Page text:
Finding Local Hero I'd make a good Gordon, Gordon

Being a Scotsman living in Houston, Texas, there is a 1980’s light comedy movie that resonates with me on many different levels. ‘Local Hero’ is set in a small coastal village in Scotland, whose residents are captivated by the idea that an oil executive from Houston will make them rich by purchasing the village lock, stock, and barrel to build an oil refinery. ‘Mac’, the American protagonist, becomes enamored by the glorious Scottish landscape and the eccentric and uninhibited nature of the Scottish villagers. Convincing himself he’d “make a good Gordon”, he suddenly finds himself whisked back to Houston before he was ready or willing to leave; and the movie closes with him wistfully longing to be back in Scotland.

Bill Forsyth’s masterpiece resonates with me, not only because I too find myself in Houston, and often longing to be back in Scotland, but also because of the soundtrack. Dire Strait’s Mark Knopfler wrote the music, and much of it appears on their early 80’s live album, ‘Alchemy’, which is music that I listened to over and over again as a boy. This included the signature themes ‘the Rocks and the Thunder’ and ‘Going Home’, and the more haunting ‘Stargazer’ music. This apparent personal connection to the music lead to find some of the filming locations for the movie, which were actually scattered across the west and and north east coasts of Scotland.

The village of Pennan stands in for the fictional village of Ferness. The drive down into the village is a nervy one; down a very steep and winding narrow road. It sits below a very steep sided bluff on the north east coast of Scotland, about a 30 minute drive west of Fraserburgh. It was a complete joy to find this site and wander around on the distinctive harbour wall and around the smattering of houses that serve as the location for Urquhart’s bed and breakfast. I spent some time skimming pebbles into the surf on the beach, just as Mac and Danny did (the latter played by Peter Capaldi, who would go on to become Dr. Who), and after a few moments of taking in the atmosphere in this magnificent little cove, I got down to business taking some photographs. Long exposures were the order of the day; with 30 seconds being a suitable shutter speed. Opening up the shutter like this enabled me to capture a more eerie and serene shot of the incoming waves, offering a more gentle representation of the angry North Sea.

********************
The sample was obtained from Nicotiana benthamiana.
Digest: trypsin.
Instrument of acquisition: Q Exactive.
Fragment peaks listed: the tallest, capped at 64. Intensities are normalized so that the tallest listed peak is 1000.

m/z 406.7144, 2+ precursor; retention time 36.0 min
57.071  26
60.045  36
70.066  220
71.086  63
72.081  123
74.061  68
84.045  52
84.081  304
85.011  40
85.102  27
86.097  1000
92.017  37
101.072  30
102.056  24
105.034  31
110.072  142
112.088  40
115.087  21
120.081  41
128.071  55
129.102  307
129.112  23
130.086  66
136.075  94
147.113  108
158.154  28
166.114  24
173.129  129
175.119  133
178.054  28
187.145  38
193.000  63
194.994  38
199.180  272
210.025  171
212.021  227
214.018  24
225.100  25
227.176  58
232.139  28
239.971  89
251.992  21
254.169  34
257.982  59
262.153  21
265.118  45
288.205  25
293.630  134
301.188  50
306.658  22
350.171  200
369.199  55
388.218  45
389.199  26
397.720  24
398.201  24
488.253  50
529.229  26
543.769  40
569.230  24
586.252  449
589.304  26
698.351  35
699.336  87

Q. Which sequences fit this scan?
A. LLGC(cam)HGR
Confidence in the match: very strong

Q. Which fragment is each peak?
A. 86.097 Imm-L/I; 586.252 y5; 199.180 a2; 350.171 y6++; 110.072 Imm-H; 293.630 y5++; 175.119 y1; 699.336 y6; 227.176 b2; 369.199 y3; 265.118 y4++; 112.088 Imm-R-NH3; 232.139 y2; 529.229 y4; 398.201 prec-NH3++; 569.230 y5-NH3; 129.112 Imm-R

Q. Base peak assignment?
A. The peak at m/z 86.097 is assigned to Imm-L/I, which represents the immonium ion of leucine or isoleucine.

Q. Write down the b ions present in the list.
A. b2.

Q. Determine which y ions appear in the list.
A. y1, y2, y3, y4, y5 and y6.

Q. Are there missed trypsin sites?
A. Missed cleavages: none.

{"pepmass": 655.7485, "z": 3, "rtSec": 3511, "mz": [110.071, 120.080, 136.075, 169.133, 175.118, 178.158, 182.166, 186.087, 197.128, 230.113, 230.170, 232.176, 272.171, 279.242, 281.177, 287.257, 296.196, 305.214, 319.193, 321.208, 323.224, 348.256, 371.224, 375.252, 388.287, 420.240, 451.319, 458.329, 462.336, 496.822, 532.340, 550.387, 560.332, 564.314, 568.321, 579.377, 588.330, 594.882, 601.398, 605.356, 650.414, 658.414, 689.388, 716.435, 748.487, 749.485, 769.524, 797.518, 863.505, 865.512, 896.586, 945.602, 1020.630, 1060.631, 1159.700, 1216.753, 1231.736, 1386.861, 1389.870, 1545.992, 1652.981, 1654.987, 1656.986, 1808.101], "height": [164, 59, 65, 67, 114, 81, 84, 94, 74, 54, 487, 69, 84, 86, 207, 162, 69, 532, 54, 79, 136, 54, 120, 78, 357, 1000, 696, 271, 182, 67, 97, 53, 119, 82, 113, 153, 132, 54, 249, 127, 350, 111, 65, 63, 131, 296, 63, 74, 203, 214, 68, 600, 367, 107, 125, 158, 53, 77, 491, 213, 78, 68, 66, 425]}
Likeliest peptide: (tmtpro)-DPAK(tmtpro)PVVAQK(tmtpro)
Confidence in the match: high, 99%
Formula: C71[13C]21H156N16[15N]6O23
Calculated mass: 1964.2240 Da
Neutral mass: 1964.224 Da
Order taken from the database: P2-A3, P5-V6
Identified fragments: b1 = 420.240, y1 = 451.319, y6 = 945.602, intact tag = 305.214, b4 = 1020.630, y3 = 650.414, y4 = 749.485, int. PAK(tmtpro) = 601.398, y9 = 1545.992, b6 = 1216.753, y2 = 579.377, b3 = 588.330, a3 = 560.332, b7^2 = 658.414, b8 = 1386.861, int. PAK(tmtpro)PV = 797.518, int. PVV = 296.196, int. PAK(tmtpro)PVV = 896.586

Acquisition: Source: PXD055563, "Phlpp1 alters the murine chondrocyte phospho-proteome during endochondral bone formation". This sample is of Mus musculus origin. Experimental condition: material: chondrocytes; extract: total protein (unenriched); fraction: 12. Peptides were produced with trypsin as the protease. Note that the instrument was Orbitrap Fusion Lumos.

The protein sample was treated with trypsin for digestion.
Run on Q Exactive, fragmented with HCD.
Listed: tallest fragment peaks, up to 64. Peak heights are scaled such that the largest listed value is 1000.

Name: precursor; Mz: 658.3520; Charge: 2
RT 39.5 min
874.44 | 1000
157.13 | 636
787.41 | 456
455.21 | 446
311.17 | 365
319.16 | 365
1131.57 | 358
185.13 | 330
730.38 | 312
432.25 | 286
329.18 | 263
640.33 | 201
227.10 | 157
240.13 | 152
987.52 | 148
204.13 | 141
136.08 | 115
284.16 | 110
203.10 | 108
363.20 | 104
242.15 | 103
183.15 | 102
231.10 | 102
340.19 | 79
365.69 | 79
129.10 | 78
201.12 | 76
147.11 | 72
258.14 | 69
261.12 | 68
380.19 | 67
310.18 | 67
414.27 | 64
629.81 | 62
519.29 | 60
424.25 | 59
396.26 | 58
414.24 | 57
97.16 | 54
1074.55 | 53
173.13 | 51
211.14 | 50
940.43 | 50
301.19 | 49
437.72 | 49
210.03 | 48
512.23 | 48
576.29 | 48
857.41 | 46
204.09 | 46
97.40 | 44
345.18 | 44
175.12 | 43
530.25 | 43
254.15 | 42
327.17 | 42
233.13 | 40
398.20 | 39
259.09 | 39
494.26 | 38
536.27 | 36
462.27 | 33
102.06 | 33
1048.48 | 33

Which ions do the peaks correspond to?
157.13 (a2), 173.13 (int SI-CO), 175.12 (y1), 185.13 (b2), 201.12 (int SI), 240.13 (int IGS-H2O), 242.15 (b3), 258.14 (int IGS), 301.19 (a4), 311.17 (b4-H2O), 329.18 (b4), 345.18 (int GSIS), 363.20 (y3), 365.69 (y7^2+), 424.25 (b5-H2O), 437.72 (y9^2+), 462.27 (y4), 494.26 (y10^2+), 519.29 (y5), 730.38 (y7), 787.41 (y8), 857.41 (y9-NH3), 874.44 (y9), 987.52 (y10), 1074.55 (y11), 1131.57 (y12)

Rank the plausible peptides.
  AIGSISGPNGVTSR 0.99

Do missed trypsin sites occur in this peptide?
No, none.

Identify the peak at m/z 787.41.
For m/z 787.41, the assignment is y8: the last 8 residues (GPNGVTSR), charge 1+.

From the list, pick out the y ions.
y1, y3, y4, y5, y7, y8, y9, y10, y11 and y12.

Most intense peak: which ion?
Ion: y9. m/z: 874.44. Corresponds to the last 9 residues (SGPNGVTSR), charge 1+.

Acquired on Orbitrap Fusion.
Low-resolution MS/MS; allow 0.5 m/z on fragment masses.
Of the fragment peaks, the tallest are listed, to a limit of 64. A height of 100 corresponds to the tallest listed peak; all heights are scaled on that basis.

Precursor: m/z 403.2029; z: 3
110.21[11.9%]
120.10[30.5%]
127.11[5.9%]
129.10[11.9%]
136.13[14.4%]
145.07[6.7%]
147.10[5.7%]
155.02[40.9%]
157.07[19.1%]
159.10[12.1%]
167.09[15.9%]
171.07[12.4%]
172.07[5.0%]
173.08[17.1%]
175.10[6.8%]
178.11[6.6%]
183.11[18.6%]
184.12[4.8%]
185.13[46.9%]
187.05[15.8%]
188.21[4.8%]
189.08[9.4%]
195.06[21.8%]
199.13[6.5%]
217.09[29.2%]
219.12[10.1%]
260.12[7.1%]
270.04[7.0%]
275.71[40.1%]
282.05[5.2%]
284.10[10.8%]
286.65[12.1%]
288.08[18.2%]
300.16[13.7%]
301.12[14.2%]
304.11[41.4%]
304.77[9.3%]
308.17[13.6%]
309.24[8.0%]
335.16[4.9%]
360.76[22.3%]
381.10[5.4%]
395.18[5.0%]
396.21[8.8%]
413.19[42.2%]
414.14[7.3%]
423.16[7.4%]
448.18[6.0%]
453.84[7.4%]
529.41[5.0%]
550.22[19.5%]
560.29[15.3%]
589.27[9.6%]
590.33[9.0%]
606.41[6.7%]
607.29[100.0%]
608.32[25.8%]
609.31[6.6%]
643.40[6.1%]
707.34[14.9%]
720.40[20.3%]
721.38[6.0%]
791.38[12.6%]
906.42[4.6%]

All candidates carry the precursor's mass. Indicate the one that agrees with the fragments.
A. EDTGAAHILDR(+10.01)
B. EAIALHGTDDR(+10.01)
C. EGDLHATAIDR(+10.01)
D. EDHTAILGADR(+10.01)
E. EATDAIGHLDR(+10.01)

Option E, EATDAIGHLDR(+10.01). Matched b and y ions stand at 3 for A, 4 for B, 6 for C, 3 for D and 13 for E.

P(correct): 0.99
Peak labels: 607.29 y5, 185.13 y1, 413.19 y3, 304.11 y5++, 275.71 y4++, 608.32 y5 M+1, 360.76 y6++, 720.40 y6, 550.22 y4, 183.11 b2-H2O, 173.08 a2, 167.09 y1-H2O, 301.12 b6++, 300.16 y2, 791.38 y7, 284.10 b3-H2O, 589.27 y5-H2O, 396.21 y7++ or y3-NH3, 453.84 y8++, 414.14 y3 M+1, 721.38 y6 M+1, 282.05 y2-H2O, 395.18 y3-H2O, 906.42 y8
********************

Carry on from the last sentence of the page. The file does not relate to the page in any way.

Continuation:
In one scene, Gordon Urquhart (who also played Wedge Antilles piloting Red Two in the attack against the Death Star) notes that the villagers have taken the coastal road to get to Ben’s Beach. In reality, this would have been an awful long walk, as the beach in question was filmed 200 miles away in Camusdarach, on Scotland’s west coast. If you want to get there, Camusdarach is located on a secluded beach road between Mallaig and Arisaig, an hour’s drive north of Fort William. The crystal clear waters and white sandy beaches are a rarity in Scotland, and the views out to Eigg and Rum are glorious. Mark Knopfler’s compositions capture the beauty of this place perfectly.

Walking around Ben’s Beach was similarly a joy. The weather did not really hold for us on this visit, but I did spend some time sitting by the spot where Burt Lancaster and Fulton Mackay (who also played the ruthless Officer MacKay in ‘Porridge’) negotiated the sale of the site. My photographs here were fairly simple, as the light did not provide any significant opportunities. Although it is somewhat secluded, the landscape here probably demands that I come back one day, as the stretch of coastline up towards Mallaig and the Isle of Skye is probably one of the most beautiful in Scotland.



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